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Six Reasons to Refinance Your Mortgage Thumbnail

Six Reasons to Refinance Your Mortgage

At some point during your mortgage term, you may consider refinancing your current loan. Whether it is to consolidate some debt, take advantage of some better interest rates, or take some money out against the equity of your home, there are many reasons why a homeowner may be interested in a refinanced loan. Keep reading to see some reasons why your family might consider a refinance on your home loan. 

What is a Mortgage Refinance?

A mortgage refinance is financial process where you take your family's existing home loan and replace it with another loan. The old loan is paid off by the bank or mortgage company you obtain the new loan from. From that point forward, your loan payments are made on the new loan. Usually, there's a cost (closing costs are one example) so there needs to be a good reason for a refinance to make financial sense. 

How does a mortgage refinance work

Six Reasons to Refinance Your Mortgage

These may include, but are not limited to, the following six categories:

Obtaining a Lower Interest Rate

One of the most popular reasons for refinancing a current mortgage is to take advantage of interest rates that are lower than when you took out your original loan.  This decrease in rates can come from an overall drop in the average interest rate or an increase in the borrower's credit. It is vital that when looking into refinancing at a lower interest rate, you take into account the closing costs and fees that will be associated with a refinance to make sure it is worth the switch.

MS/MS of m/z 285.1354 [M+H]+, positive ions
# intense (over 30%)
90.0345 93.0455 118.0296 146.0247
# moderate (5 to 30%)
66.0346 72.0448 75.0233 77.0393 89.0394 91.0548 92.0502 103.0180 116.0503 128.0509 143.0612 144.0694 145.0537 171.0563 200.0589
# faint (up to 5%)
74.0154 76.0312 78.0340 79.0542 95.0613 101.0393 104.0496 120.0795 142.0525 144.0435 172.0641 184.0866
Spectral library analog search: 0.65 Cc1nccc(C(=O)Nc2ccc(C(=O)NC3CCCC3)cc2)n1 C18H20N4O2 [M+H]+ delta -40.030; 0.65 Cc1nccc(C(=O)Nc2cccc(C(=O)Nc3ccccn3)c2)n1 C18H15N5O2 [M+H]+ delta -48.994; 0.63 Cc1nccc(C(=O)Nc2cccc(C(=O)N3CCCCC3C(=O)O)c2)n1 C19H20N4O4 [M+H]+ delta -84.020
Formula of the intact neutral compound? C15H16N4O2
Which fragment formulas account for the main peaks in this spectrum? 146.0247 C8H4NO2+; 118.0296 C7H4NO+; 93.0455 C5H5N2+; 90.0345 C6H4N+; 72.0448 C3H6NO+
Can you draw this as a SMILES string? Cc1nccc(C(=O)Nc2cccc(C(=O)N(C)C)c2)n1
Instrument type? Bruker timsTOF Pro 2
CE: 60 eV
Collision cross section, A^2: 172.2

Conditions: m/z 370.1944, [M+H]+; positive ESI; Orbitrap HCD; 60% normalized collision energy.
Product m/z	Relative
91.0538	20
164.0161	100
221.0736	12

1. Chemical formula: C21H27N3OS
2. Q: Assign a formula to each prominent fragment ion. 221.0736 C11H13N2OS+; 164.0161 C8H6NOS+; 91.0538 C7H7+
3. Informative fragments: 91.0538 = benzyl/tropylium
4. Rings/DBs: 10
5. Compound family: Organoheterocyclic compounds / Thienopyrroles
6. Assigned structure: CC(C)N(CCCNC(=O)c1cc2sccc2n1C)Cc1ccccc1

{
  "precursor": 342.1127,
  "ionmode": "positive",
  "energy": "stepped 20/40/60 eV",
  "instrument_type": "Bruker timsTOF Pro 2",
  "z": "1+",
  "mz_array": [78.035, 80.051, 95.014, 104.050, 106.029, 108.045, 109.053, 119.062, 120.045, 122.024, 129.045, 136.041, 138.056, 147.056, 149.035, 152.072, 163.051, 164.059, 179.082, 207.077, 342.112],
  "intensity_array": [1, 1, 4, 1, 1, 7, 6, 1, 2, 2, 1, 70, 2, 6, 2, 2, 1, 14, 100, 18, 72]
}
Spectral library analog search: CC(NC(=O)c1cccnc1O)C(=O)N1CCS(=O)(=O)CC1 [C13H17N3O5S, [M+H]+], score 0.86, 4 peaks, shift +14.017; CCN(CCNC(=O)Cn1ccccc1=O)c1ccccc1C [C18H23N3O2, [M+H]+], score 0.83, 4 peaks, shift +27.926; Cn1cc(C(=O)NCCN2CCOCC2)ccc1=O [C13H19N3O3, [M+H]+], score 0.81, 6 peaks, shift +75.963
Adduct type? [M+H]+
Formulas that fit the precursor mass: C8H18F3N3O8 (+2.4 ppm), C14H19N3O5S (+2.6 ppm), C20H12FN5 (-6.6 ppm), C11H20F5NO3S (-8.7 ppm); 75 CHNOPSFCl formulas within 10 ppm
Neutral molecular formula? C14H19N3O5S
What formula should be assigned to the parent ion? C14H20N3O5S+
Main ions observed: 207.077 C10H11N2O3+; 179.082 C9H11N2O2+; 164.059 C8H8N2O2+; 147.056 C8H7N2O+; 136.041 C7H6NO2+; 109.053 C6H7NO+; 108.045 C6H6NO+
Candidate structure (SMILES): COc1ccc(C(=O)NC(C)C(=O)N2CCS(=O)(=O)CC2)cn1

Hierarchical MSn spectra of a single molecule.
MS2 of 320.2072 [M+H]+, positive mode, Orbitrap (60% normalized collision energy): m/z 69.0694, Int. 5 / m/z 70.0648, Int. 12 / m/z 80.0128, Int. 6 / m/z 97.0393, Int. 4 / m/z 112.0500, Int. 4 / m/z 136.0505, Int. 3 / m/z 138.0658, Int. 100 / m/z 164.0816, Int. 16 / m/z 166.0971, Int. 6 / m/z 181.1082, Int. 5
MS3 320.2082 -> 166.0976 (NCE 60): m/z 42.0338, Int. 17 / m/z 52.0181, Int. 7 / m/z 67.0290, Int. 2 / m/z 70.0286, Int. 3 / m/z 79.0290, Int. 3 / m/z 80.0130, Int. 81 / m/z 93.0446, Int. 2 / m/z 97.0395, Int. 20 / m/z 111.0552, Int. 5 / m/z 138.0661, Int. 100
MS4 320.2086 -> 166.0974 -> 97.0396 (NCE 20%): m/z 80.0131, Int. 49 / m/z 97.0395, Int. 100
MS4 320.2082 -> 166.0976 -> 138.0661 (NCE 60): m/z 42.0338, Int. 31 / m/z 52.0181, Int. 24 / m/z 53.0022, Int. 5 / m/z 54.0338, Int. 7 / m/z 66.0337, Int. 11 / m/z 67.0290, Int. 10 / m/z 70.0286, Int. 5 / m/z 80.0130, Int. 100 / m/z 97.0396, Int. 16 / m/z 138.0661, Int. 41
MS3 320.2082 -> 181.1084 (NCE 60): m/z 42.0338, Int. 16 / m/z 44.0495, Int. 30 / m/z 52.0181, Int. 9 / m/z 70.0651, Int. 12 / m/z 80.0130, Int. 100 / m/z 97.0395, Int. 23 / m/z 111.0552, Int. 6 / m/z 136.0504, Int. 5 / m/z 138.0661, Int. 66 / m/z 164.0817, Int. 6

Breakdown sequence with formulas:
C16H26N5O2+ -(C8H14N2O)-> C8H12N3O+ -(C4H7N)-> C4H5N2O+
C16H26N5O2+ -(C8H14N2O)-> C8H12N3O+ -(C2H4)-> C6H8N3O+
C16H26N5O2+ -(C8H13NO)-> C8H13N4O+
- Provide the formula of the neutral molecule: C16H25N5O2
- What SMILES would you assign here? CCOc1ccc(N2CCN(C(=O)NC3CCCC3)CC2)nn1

Lower Your Family's Payment

Some folks look at a refinance as a means to reduce one of their biggest, or the biggest, bills every month. This can be the result of a lower interest rate, but could also be due to refinancing with a smaller loan balance than when you originally bought your home. If a lower payment helps free up part of your budget for other obligations or goals, it could be worth considering. 

Consolidating Debt

Unfortunately, debt such as credit cards and high-interest loans can result in a significant amount of interested paid during the repayment period. Many homeowners use their home to pay off this debt and repay the money at the lower mortgage interest rate. When considering this option, be sure to calculate the amount of interest you will pay throughout the life of your mortgage, and see if this repayment method will be the most cost effective for your finances.

Eliminating Private Mortgage Insurance

If the home was originally purchased when you had a lower credit score or a smaller amount for a down payment than was needed for a traditional loan, you were likely placed into a loan that required private mortgage insurance. PMI results in a higher monthly payment for insurance to protect the bank in the event of a foreclosure, since either there was less equity put in the home or it was considered a higher-risk loan. Once you have established equity in your home, you may be able to refinance to remove the PMI and obtain a lower monthly payment.

Change the Mortgage Term

When you first buy your home, you will often determine the term of your loan based on what you are approved for and how much you can afford for a monthly payment. As with anything in life, your situation can and often does change. You may find yourself wanting to refinance your mortgage to be able to shorten the term of your loan to pay less interest over time and get your house paid down earlier. For example, you could move from a 30 year loan to a 20 year loan. If you are having a harder time affording your current payment, you may consider refinancing to extend out the term of your mortgage and reduce your payment to make it a better fit with your current budget.

Moving from Adjustable Rate to Fixed Rate

A home mortgage fit broadly into either an adjustable rate or fixed rate. Generally, a fixed rate has an interest rate locked in for the life of the loan. Adjustable rates, tend to have lower rates, but can also go up (or down) over the life of the loan. Some families get an adjustable rate loan to get a lower rate or payment, but later decide to refinance to get the certainty of a locked in rate over time with a fixed-rate mortgage. If you plan to stay in the home for a while (at least a few years), then the move to a fixed rate could be a benefit for some families. 

No matter the reason, refinancing your mortgage could be a good option for you. It is important to research and consider all the factors before making your final decision.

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